Sep 072009
Authors: Aaron Montoya

Think you’ve got what it takes to play governor? Ever wanted to balance the state budget yourself?

Now anyone can, online, with a simulation tool called the Colorado Backseat Budgeter, developed by CSU’s Bighorn Leadership Program.

The program allows users to try their own hand at balancing Colorado’s estimated $750,000 deficit by increasing or decreasing state funding and taxes as they see fit. Once complete, user data is actually forwarded to the Gov. Bill Ritter’s office so he can get an idea of what Coloradans’ budget priorities might be.

“It could be a very useful tool for the public to provide input to the Governor’s office as we continue to keep the budget balanced,” said Ritter’s spokesperson Evan Dreyer.

Describing the budget-balancing simulation as a “significant challenge,” the tool’s Web site states, “The point of the simulation is to understand the budget better and to communicate the priorities (of users) to policymakers.”

Those who aren’t well versed in the state funding issues can read the brief background information provided by the Web site and get up to speed to make some fake tough decisions, while those who feel they do understand Colorado’s fiscal situation can jump right in.

“This Web tool will really bring home the challenge that government officials face right now,” Dreyer said. He cited Ritter’s decision to cut $1.8 billion and 300 positions from the budget since last fall as examples of the tough choices the Gov.’s office has to make.

The simulation purportedly puts the user in the driver’s seat of Colorado’s budget decisions, but it doesn’t actually confront users with the entire budget.

“This version of the Budgeter focuses on Colorado’s General Fund — which is the major pool of money that the Governor and Legislators control. Other funds include cash and federal funds,” the site says.

But, users are faced with working within several legal restrictions that make balancing the budget more complex.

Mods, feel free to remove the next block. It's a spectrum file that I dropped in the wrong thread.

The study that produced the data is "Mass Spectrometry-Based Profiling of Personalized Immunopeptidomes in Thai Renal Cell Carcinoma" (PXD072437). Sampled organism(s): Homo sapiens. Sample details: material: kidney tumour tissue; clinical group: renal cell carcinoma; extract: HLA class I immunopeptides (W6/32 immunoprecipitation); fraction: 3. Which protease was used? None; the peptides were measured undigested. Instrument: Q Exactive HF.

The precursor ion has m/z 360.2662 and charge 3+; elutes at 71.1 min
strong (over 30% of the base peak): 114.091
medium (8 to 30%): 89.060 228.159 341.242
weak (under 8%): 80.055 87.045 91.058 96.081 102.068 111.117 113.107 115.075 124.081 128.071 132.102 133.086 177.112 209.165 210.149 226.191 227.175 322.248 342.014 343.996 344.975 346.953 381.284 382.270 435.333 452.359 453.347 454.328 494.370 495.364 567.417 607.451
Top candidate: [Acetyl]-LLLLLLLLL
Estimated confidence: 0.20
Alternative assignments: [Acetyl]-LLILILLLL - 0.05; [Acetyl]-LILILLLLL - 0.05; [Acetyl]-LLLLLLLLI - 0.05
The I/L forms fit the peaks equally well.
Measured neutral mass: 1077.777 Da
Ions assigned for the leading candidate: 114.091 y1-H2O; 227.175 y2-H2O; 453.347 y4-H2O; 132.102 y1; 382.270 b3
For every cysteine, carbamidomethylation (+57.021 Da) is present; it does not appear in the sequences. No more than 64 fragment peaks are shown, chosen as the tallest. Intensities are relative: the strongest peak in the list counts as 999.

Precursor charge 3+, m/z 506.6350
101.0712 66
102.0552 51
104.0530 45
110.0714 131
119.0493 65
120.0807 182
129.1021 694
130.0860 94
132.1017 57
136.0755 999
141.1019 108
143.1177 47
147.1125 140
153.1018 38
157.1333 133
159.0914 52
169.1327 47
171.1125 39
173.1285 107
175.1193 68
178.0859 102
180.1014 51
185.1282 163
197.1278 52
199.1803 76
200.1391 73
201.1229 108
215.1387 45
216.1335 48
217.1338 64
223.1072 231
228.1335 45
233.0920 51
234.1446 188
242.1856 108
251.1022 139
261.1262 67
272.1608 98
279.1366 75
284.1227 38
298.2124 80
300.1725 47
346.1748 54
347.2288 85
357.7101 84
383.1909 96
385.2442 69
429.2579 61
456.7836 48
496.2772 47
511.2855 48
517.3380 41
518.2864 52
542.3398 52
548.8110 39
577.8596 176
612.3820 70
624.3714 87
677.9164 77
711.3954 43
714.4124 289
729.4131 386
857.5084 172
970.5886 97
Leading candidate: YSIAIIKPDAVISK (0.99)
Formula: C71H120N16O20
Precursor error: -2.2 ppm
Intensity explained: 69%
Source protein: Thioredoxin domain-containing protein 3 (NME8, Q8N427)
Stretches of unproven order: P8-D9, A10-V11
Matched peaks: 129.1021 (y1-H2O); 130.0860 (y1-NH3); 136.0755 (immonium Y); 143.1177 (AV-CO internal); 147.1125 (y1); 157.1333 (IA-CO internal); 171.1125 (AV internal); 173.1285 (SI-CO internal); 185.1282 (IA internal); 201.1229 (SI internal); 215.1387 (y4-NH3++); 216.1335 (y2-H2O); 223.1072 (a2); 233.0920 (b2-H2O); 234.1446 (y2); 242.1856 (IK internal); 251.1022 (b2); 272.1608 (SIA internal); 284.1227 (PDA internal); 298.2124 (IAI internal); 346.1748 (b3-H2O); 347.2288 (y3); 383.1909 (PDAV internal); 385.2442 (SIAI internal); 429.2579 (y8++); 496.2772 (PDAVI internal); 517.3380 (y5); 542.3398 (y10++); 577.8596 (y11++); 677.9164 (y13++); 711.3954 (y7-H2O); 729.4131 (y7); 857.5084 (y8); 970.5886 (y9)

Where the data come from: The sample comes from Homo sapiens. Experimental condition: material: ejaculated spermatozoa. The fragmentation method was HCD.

Those provisions include:

The Taxpayer’s Bill of Rights, or TABOR, which requires legislators to bring any tax or revenue increase before the people for a vote;

Amendment 23, which requires a certain percentage increase in spending on K-12 education each year;

The Gallagher Amendment, which restricts revenue on property taxes.

The Backseat Budgeter was originally commissioned by the BLDP as a tool to engage its participants and alumni with the hope of empowering them by allowing them to make the same decisions as actual policymakers, Brenda Morrison, the director of the BLDP said.

And although the site was not created with the intent to produce empathy for the Governor and lawmakers, the obstacles and restrictions users must contend with may do just that, Morrison said.

“I think it’s good for the public to understand the challenge of public servants at this time,” Morrison said./

Morrison said the site launched sometime last winter or early this spring, but she said she suspects there “may be more interest in it now during the current budget position.”

“It’s probably a good idea. I don’t know if it’ll have a huge impact,” said John Straayer, a long-time CSU political science professor. He predicted that the tool may only be of interest to those who are already knowledgeable about the budget issues./

“Mostly what the site does is remind us that there are few options thanks to the complete mess we’ve made of our fiscal policies in Colorado,” Straayer said. “It’s a train wreck.”

Seth Walter, the former director of legislative affairs for CSU’s student government, had some feedback for the Associated Students of CSU after testing out with the simulation.

“I think it’d be healthy and extremely useful for ASCSU members to get an idea of what they’re facing at the state capitol,” the senior political science major said.

As for his opinion of the tool, Walters called it like he sees it.

“(It’s) a healthy exercise in how bad (Colorado’s budget situation) actually is.”

Staff writer Aaron Montoya can be reached at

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